- 5 min read
Patent Fees: What Are They?
Patent fees relate to the United States Patent and Trademark Office's (USPTO) standard costs for processing patent searches, patent examinations, provisional patent applications, utility patent applications, patent issue, patent maintenance, and appeals.
The patent office charges fees for every action it performs. A standard fee schedule shows the amount you owe. The complete schedule includes the costs for every type of patent and trademark filing. It also includes fees for maintenance, appeals, and other services.
Why Are Patent Office Fees Important?
The USPTO plays an important role in innovation and job creation in the U.S. Over time, several pieces of legislation have been introduced to improve the patent office's power and funding.
- 6 min read
Patent Application: What is it?
A patent application is a series of documents called a public disclosure to protect a business's intellectual property for an invention. A manufacturer or designer gives documents that relate to an invention's design or the way it works to the United States (U.S.) Patent and Trademark Office (USPTO).
What Do Patent Applications Do?
Patent applications let businesses protect their intellectual property rights. An application claims that ornamentation (how an object looks), its structural design, utility (its function), or other qualities are not copied off something else. If you've never applied for a patent before, you might find the process difficult. A lawyer with experience in patent applications can help you. Without a patent, you can't stop other companies from copying your designs or technology and making mon
- 6 min read
Utility Patent Application: What Is It?
Utility patent applications offer intellectual property protection and give you exclusive rights to prevent others from making, selling, or profiting from your original invention. Utility patents are the most common type of patent, others being design patents, plant patents, and more. The United States Patent and Trademark Office (USPTO) issues utility patents.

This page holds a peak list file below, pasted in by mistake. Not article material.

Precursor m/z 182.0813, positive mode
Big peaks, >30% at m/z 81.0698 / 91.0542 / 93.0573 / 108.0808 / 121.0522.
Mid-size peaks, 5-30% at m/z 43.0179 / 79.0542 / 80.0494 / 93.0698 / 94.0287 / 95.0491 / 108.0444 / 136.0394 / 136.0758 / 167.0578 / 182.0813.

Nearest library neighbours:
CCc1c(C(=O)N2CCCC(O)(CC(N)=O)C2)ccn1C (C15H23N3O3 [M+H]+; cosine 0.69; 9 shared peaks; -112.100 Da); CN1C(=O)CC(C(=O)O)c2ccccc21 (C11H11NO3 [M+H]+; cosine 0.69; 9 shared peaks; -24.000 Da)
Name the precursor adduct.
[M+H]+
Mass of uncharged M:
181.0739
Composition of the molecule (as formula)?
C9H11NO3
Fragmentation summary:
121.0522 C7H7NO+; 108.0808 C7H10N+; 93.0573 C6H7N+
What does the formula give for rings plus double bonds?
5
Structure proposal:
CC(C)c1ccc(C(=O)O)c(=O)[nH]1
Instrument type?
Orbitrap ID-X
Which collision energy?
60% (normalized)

To be patentable, an invention has to meet patent requirements. It must be novel, useful, non-obvious, and not previously disclosed. Utility patents cover the functional aspects of several types of inventions:
- Machines: This includes products with moving parts.
- Manufactured Articles:
- 6 min read
Patents: What Are They?
Understanding how to patent something is a part of knowing how to patent an idea. Patents are legal documents that describe, illustrate, and register your original invention, design, or discovery. There are four types of patents:
- Utility Patents: These cover things like machines, processes, and systems.
- Design Patents: These cover manufacturer designs and the way things look.
- Plant Patents: These cover plant discoveries, developments, or reproductions.
- Provisional Patents: These are preliminary patents that create a record of your idea while you work to develop it. They also allow you to claim "patent pending" status. You can convert this to a full utility, design, or plant patent within one year of filing.
Why Are Patent